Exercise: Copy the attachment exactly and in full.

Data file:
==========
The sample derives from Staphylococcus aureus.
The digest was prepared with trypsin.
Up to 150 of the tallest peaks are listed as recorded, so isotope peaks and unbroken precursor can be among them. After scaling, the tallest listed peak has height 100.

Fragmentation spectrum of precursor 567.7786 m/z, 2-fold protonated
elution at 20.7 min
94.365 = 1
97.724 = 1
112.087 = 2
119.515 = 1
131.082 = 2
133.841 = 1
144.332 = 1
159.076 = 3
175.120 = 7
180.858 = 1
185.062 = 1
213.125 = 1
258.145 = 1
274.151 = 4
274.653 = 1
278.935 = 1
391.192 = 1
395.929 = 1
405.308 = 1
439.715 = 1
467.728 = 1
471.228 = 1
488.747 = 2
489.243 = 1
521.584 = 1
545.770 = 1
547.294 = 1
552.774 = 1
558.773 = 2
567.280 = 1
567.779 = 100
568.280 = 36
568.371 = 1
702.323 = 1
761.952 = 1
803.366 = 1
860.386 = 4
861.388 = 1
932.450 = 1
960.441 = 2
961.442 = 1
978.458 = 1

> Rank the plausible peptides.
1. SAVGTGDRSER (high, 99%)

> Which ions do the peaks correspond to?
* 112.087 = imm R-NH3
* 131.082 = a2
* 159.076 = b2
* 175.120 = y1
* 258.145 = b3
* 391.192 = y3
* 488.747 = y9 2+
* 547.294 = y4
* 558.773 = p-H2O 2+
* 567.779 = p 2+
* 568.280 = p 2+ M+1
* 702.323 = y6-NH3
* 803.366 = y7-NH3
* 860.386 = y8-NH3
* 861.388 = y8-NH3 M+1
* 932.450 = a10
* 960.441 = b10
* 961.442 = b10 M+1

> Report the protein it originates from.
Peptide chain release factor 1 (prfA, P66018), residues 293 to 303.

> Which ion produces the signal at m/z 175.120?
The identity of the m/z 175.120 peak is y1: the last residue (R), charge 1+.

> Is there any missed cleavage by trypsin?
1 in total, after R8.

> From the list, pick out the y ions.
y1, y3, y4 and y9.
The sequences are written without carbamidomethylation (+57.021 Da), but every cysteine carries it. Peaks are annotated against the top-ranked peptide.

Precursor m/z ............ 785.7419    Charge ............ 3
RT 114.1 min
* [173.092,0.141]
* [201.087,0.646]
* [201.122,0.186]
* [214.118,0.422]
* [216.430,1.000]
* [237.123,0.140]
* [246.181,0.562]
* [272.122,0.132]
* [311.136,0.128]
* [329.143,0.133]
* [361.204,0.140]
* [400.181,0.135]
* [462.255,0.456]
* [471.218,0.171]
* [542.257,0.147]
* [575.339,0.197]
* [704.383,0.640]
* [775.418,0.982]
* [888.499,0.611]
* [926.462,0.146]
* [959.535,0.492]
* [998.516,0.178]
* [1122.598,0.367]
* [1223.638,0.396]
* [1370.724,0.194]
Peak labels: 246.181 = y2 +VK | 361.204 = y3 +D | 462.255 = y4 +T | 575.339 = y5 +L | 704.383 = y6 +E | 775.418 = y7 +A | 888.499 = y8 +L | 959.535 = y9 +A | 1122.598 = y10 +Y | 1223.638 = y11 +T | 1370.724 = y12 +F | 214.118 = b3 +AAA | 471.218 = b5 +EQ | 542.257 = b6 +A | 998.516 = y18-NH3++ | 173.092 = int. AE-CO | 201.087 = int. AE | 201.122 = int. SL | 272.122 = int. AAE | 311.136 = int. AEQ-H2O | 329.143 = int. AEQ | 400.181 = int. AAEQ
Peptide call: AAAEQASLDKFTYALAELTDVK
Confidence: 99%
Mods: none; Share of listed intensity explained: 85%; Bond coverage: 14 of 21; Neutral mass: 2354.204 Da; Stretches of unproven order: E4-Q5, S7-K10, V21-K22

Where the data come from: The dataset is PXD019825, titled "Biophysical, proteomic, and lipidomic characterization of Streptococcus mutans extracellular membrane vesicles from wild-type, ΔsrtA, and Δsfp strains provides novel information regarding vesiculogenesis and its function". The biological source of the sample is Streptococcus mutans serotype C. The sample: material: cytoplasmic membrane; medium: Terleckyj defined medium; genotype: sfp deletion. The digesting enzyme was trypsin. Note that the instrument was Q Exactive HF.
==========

The sample derives from Staphylococcus aureus.
The digest was prepared with trypsin.
Up to 150 of the tallest peaks are listed as recorded, so isotope peaks and unbroken precursor can be among them. After scaling, the tallest listed peak has height 100.

Fragmentation spectrum of precursor 567.7786 m/z, 2-fold protonated
elution at 20.7 min
94.365 = 1
97.724 = 1
112.087 = 2
119.515 = 1
131.082 = 2
133.841 = 1
144.332 = 1
159.076 = 3
175.120 = 7
180.858 = 1
185.062 = 1
213.125 = 1
258.145 = 1
274.151 = 4
274.653 = 1
278.935 = 1
391.192 = 1
395.929 = 1
405.308 = 1
439.715 = 1
467.728 = 1
471.228 = 1
488.747 = 2
489.243 = 1
521.584 = 1
545.770 = 1
547.294 = 1
552.774 = 1
558.773 = 2
567.280 = 1
567.779 = 100
568.280 = 36
568.371 = 1
702.323 = 1
761.952 = 1
803.366 = 1
860.386 = 4
861.388 = 1
932.450 = 1
960.441 = 2
961.442 = 1
978.458 = 1

> Rank the plausible peptides.
1. SAVGTGDRSER (high, 99%)

> Which ions do the peaks correspond to?
* 112.087 = imm R-NH3
* 131.082 = a2
* 159.076 = b2
* 175.120 = y1
* 258.145 = b3
* 391.192 = y3
* 488.747 = y9 2+
* 547.294 = y4
* 558.773 = p-H2O 2+
* 567.779 = p 2+
* 568.280 = p 2+ M+1
* 702.323 = y6-NH3
* 803.366 = y7-NH3
* 860.386 = y8-NH3
* 861.388 = y8-NH3 M+1
* 932.450 = a10
* 960.441 = b10
* 961.442 = b10 M+1

> Report the protein it originates from.
Peptide chain release factor 1 (prfA, P66018), residues 293 to 303.

> Which ion produces the signal at m/z 175.120?
The identity of the m/z 175.120 peak is y1: the last residue (R), charge 1+.

> Is there any missed cleavage by trypsin?
1 in total, after R8.

> From the list, pick out the y ions.
y1, y3, y4 and y9.
The sequences are written without carbamidomethylation (+57.021 Da), but every cysteine carries it. Peaks are annotated against the top-ranked peptide.

Precursor m/z ............ 785.7419    Charge ............ 3
RT 114.1 min
* [173.092,0.141]
* [201.087,0.646]
* [201.122,0.186]
* [214.118,0.422]
* [216.430,1.000]
* [237.123,0.140]
* [246.181,0.562]
* [272.122,0.132]
* [311.136,0.128]
* [329.143,0.133]
* [361.204,0.140]
* [400.181,0.135]
* [462.255,0.456]
* [471.218,0.171]
* [542.257,0.147]
* [575.339,0.197]
* [704.383,0.640]
* [775.418,0.982]
* [888.499,0.611]
* [926.462,0.146]
* [959.535,0.492]
* [998.516,0.178]
* [1122.598,0.367]
* [1223.638,0.396]
* [1370.724,0.194]
Peak labels: 246.181 = y2 +VK | 361.204 = y3 +D | 462.255 = y4 +T | 575.339 = y5 +L | 704.383 = y6 +E | 775.418 = y7 +A | 888.499 = y8 +L | 959.535 = y9 +A | 1122.598 = y10 +Y | 1223.638 = y11 +T | 1370.724 = y12 +F | 214.118 = b3 +AAA | 471.218 = b5 +EQ | 542.257 = b6 +A | 998.516 = y18-NH3++ | 173.092 = int. AE-CO | 201.087 = int. AE | 201.122 = int. SL | 272.122 = int. AAE | 311.136 = int. AEQ-H2O | 329.143 = int. AEQ | 400.181 = int. AAEQ
Peptide call: AAAEQASLDKFTYALAELTDVK
Confidence: 99%
Mods: none; Share of listed intensity explained: 85%; Bond coverage: 14 of 21; Neutral mass: 2354.204 Da; Stretches of unproven order: E4-Q5, S7-K10, V21-K22

Where the data come from: The dataset is PXD019825, titled "Biophysical, proteomic, and lipidomic characterization of Streptococcus mutans extracellular membrane vesicles from wild-type, ΔsrtA, and Δsfp strains provides novel information regarding vesiculogenesis and its function". The biological source of the sample is Streptococcus mutans serotype C. The sample: material: cytoplasmic membrane; medium: Terleckyj defined medium; genotype: sfp deletion. The digesting enzyme was trypsin. Note that the instrument was Q Exactive HF.